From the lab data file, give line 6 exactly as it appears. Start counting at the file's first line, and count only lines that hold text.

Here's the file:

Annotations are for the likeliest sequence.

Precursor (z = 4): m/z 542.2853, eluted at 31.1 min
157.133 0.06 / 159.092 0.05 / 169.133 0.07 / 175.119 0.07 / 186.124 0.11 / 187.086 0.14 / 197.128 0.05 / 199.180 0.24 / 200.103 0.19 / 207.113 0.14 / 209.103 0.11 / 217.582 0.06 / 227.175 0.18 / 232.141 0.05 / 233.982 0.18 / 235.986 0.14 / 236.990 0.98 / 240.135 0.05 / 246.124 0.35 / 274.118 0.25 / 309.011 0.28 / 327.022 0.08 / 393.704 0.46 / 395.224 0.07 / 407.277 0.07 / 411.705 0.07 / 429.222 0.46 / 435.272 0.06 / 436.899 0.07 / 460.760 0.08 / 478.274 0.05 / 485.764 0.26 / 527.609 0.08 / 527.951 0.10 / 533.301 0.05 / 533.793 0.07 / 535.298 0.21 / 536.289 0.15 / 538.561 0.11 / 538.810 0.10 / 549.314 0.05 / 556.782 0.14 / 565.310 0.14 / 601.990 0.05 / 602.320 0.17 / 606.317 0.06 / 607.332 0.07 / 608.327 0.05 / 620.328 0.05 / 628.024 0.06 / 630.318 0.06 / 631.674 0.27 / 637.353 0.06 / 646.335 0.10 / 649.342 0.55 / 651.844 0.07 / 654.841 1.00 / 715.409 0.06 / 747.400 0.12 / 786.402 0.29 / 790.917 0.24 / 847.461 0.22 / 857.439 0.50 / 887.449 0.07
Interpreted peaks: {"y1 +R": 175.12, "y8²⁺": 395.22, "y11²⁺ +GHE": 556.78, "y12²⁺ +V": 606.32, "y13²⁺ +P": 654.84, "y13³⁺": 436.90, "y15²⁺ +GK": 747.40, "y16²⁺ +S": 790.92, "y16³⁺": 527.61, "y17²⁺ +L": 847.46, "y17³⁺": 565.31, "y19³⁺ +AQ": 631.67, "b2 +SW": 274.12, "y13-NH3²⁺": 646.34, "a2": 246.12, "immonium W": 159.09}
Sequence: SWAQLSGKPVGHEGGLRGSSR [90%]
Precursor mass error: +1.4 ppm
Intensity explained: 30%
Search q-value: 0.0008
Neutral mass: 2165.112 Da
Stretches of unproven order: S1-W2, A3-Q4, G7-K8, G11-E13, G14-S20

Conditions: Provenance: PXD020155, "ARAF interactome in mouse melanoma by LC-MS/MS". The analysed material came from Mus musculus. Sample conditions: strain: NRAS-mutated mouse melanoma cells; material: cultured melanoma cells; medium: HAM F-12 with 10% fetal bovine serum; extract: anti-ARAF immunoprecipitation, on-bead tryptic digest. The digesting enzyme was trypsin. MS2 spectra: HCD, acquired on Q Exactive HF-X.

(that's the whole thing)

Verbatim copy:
Precursor mass error: +1.4 ppm